If we abandoned the "purebred lineage" as being of prime importance we might be able to rapidly fix some genetic problems in certain breeds by infusing outside genes into the lines. Look up the work some people have done in dalmatians to try to fix their inability to break down uric acid as an example, or the project where they introduced natural bob tails into boxers- no more docking!
    I think if we moved towards a process like they have in some warmblood registries instead of our current fixation on dog purebred-ness both we and dogs would benefit. If you wanted to register your dog as "BREED X" you'd bring the dog to be inspected and examined to see if it met the criteria for being that breed, and you could register it if it passed. Thus you could easily infuse new genes into breeds, and also maintain a certain objective standard of behavior and health as well as appearance for that breed.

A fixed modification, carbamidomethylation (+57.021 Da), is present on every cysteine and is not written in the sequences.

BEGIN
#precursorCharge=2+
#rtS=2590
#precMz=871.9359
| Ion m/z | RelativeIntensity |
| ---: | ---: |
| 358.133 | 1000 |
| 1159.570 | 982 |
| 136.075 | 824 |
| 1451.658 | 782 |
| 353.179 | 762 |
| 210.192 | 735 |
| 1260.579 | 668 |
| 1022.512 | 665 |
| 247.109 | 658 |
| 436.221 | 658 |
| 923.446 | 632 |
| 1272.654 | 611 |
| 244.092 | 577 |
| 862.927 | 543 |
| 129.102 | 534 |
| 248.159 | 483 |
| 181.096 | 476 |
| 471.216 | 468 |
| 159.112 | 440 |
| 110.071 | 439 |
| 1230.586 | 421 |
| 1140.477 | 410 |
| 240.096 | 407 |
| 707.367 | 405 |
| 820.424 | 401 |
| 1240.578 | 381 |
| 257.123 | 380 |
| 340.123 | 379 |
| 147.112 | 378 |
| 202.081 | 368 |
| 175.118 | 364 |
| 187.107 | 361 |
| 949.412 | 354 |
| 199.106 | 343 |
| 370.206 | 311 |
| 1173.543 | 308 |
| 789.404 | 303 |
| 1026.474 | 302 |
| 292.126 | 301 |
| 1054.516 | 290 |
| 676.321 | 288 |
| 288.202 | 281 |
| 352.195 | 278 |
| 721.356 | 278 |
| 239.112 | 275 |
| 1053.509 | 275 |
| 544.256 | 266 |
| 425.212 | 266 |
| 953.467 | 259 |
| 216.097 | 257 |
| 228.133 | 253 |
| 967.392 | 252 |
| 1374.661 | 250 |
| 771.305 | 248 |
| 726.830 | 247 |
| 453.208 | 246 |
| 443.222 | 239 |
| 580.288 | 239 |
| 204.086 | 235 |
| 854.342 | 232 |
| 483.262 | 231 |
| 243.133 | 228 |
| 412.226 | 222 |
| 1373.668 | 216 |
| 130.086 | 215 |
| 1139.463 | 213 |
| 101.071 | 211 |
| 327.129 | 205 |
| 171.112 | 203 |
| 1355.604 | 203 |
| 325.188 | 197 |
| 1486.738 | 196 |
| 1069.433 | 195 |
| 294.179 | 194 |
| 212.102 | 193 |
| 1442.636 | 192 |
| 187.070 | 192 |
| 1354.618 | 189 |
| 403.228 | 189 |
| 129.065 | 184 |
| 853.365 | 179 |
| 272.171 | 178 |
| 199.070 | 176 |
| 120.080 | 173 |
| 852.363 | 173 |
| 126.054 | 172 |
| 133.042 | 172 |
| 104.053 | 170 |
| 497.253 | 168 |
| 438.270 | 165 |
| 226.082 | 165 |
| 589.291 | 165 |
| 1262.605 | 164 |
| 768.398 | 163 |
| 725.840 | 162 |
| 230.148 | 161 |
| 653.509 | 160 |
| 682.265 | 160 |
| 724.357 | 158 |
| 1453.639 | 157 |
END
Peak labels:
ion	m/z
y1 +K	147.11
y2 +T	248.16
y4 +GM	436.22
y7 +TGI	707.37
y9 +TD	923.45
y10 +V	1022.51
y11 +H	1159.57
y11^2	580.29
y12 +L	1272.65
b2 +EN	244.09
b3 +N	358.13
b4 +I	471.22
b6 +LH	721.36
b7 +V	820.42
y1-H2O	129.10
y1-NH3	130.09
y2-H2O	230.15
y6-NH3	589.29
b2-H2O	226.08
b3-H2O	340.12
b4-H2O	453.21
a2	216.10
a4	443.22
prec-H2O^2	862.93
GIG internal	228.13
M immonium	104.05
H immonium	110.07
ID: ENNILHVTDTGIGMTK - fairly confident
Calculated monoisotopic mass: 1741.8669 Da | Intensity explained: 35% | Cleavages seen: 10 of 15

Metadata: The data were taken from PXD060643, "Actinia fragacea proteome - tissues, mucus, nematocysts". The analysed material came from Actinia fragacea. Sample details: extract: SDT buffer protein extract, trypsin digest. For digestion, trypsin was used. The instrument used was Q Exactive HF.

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  5. #45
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    Quote Originally Posted by Alagirl View Post
    well, it's all nice and dandy, but rescues seem to be the ones mopping up after the irresponsible types, so in the end you still get the dog produced that way.

    naturally the dogs don't care. they still give you their all.
    That's true. Sadly, I found that a rescue I know is buying puppies from backyard breeders and passing them off as rescues. Quite the money maker. I'm working on outing them.
    "We can judge the heart of a man by his treatment of animals." ~Immanuel Kant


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  6. #46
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    Quote Originally Posted by wendy View Post